Like my father, says woman being gifted kidney by released convict

Sukumar’s case is seen as instrumental in the Kerala cabinet’s landmark decision in January allowing prisoners to donate their organs.

Written by Vishnu Varma | Kochi | Updated: February 15, 2018 10:23:45 am
Donor Sukumaran and recipient Princy; the transplant will take place in Kochi. 

Halfway into the phone conversation, P Sukumaran breaks into tears. When he is told that the young woman he is giving a kidney to sees him as a father, Sukumaran goes silent for a few seconds. “Vakkukal illa (I have no words),” he finally replies, his voice quivering.

Sukumaran, 46, who served seven years in jail for murder before being released last July, is set to donate one of his kidneys to Princy Thankachan, 21. Sukumar’s case is seen as instrumental in the Kerala cabinet’s landmark decision in January allowing prisoners to donate their organs. During his time in jail, Sukumaran said he was troubled to learn that there were legal impediments for convicted offenders seeking to donate organs, even to their own family members.

So he wrote frequent letters to jail authorities and government officials. “When I was out on parole in 2015, I came to know about a young man called Sreekumar who needed a kidney transplant. I went with him to the hospital and did tests and they came out positive. But I couldn’t do the transplant because of legal issues… and he died,” says Sukumaran. “In his eyes, I could see the joy of getting his life back. He was only 24.”

Sukumaran does not like to delve too much into the events of 2007 that led to his imprisonment. He does reveal the basic details. “My uncle [father’s brother] wanted a mobile tower installed in the area. A few locals and I were opposed to it. There was a scuffle during which I hit him because I couldn’t control myself. He died. I surrendered,” he says.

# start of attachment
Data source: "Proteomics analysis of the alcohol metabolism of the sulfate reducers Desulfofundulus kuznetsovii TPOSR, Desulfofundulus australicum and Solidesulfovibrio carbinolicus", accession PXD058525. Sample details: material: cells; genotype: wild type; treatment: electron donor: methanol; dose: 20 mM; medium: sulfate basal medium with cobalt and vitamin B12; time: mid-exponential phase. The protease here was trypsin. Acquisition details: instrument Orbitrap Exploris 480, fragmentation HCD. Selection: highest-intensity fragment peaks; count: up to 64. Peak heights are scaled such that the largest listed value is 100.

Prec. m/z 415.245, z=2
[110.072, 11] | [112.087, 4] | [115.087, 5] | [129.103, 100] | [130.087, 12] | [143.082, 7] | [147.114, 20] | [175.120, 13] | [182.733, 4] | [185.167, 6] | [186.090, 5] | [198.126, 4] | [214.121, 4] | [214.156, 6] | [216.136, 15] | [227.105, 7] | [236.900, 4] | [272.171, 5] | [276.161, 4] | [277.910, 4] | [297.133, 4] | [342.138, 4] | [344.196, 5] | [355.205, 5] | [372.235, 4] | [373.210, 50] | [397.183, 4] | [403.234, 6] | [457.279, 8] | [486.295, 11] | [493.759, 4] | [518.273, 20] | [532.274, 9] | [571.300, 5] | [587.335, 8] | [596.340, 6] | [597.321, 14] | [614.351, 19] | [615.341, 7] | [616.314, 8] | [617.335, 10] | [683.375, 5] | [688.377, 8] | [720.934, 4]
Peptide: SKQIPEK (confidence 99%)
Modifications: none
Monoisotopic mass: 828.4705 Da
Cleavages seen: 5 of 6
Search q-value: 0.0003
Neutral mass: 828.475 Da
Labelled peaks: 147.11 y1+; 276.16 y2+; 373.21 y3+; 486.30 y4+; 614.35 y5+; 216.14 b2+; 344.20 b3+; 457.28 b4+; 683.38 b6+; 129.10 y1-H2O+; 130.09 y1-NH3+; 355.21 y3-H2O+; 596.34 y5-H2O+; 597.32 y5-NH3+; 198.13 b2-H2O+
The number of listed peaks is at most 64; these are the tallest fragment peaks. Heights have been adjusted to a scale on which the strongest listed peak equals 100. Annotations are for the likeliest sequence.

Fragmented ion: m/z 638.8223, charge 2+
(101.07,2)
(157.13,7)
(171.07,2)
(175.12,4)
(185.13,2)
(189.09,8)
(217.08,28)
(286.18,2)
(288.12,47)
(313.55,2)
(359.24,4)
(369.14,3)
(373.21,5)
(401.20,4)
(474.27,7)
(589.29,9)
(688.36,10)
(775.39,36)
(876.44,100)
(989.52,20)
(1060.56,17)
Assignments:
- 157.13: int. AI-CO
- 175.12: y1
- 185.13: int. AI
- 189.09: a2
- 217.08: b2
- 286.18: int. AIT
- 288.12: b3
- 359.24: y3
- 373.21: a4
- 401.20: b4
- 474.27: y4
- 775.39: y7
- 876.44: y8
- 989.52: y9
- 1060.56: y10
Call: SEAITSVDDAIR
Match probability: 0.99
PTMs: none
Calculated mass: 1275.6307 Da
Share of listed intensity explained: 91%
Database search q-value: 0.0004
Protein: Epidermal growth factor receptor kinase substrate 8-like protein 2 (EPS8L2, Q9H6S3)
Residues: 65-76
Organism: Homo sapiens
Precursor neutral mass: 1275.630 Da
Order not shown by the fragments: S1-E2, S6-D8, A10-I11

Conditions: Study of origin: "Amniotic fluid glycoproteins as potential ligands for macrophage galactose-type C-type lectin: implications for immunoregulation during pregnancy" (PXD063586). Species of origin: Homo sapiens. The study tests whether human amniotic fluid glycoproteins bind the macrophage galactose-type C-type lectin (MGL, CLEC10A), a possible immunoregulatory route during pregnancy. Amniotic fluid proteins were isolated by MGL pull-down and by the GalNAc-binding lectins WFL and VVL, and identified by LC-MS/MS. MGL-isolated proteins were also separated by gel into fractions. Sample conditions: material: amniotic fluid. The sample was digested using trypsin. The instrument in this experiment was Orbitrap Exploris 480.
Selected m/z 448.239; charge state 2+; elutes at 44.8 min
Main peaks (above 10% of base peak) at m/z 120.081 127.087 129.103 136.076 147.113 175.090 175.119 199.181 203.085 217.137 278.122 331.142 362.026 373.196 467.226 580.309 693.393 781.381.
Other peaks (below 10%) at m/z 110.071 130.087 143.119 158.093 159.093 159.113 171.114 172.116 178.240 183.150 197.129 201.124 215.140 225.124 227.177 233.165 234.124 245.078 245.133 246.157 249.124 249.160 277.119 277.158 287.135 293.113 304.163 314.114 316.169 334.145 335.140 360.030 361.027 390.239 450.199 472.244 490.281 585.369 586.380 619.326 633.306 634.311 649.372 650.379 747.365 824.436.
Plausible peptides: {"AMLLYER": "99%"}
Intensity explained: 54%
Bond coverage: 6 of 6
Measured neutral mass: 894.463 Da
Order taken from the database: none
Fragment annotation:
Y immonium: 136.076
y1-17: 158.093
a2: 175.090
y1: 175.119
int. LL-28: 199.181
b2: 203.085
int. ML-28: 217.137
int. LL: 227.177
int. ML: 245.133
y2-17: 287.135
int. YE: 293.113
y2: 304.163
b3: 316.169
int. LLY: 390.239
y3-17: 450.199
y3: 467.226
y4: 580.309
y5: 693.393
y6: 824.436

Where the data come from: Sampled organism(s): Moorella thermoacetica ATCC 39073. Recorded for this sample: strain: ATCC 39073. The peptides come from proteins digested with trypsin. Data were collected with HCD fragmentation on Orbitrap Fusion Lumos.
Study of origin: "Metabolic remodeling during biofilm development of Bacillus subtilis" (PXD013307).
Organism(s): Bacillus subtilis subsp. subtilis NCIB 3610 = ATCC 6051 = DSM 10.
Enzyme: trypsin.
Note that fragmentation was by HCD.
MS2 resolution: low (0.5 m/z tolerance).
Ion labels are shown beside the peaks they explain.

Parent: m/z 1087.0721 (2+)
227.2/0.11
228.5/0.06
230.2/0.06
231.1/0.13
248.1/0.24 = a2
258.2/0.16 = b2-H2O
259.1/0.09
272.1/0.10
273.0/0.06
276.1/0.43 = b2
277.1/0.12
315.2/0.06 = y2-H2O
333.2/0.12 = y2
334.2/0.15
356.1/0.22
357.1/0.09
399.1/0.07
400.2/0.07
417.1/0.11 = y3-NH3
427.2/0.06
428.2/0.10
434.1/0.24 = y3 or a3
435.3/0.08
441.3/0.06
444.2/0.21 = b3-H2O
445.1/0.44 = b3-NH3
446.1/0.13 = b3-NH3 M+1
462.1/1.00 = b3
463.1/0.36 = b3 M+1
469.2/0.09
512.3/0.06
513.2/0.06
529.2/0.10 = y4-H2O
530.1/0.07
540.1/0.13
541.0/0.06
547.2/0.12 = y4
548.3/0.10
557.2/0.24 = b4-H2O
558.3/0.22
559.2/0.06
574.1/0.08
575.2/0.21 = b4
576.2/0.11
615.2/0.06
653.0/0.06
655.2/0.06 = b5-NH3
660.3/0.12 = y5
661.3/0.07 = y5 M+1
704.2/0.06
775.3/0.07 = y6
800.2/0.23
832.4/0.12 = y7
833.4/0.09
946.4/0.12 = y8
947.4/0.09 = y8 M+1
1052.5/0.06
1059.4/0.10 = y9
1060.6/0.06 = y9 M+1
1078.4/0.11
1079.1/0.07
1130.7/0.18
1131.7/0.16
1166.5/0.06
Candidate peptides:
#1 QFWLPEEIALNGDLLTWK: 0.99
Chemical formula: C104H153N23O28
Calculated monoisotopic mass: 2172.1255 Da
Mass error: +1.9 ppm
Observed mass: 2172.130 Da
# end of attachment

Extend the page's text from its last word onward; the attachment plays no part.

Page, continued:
After 127 days at the sub-jail in Ottapalam, Sukumaran was pronounced guilty and sentenced to life by a fast-track court in Palakkad. He was transferred to the central jail in Kannur and then, on account of good conduct, transferred to an open jail in Thiruvananthapuram. A Kerala High Court judge later reduced his sentence to seven years, leading to his release last year.

Ente kayyondu oru jeevitham nashtapettu (A life was lost at my hands),” Sukumaran says. “When I went to jail, my family was shattered. So if I can, in any way, prevent someone from dying, that family will be saved,” says Sukumaran, who does welding work. His elder daughter is married and his younger son is engaged in aluminium fabrication work.

Princy, who will undergo the transplant at a private hospital in Kochi later this month, comes from a financially weak family with a history of kidney disorders. She lost her mother 13 years ago; two of her uncles too died of kidney disorders. Two of her cousins, both women, are currently undergoing extensive dialysis sessions.

Though both of them live far from Kochi, where the surgery is due, Princy says Sukumar would always come an hour early for tests. “He would get me water, run around for medicines and bills. He calls me Ammu. He’s like my father,” says Princy, both of whose kidneys malfunctioned nearly three years ago.

With her family unable to afford Rs 15 lakh for surgery and other expenses, locals and ward councillors in her neighbourhood are in the process of collecting funds. A joint banking account has been set up.

“At a time when I had no hope, I had the chance to know him (Sukumaran). He’s giving me a part of his life,” Princy says.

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